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J Adolesc Health. 1993 Jul;14(5):362-8.

Clinical characteristics of adolescent endometriosis.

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Maricopa Medical Center, St. Joseph's Hospital and Medical Center, Arizona.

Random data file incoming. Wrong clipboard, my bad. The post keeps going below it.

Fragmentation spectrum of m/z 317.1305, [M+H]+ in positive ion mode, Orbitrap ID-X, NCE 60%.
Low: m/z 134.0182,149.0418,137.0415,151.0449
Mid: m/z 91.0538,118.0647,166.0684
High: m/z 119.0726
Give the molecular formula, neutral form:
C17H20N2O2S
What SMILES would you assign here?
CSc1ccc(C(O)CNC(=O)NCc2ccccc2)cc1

Our study objective was to describe the appearance, stage, and treatment of endometriosis in adolescents undergoing laparoscopic treatment of severe dysmenorrhea and endometriosis. We designed a retrospective analysis of adolescents with endometriosis whose primary symptom was severe dysmenorrhea. We studied patients in a private practice associated with a residency program. Forty-nine adolescents with histologically confirmed endometriosis underwent laparoscopy. Thirty-six of these patients (mean age, 16.6 +/- 1.4 years; range, 13-20 years) presented with severe dysmenorrhea in a non-emergency state and were refractory to prior therapy. All patients underwent laparoscopic surgery. We classified endometriosis implants as typical implants, red lesions, and occult lesions in thirty-six adolescents. We excised infiltrating lesions (defined as implants penetrating greater than 3-5 mm) and vaporized or coagulated superficial lesions (defined as surface implants or those penetrating < 3 mm). All adolescents underwent postsurgical ovulation suppression with a daily birth control pill. The need for reoperation at any time or the use of GnRH analogs, Danazol, or large doses of progestins served to indicate treatment failure. The presence or absence of red lesions was recorded in this group and compared to the presence or absence of such lesions in an older population of patients undergoing definitive therapy for endometriosis during the same time period. Our results showed that red lesions are the predominant implant type in adolescents. Adolescents with cyclic pain and those who complain of abdominal pain, nausea, constipation, and diarrhea, during menses had the largest proportion of red lesions.(ABSTRACT TRUNCATED AT 250 WORDS)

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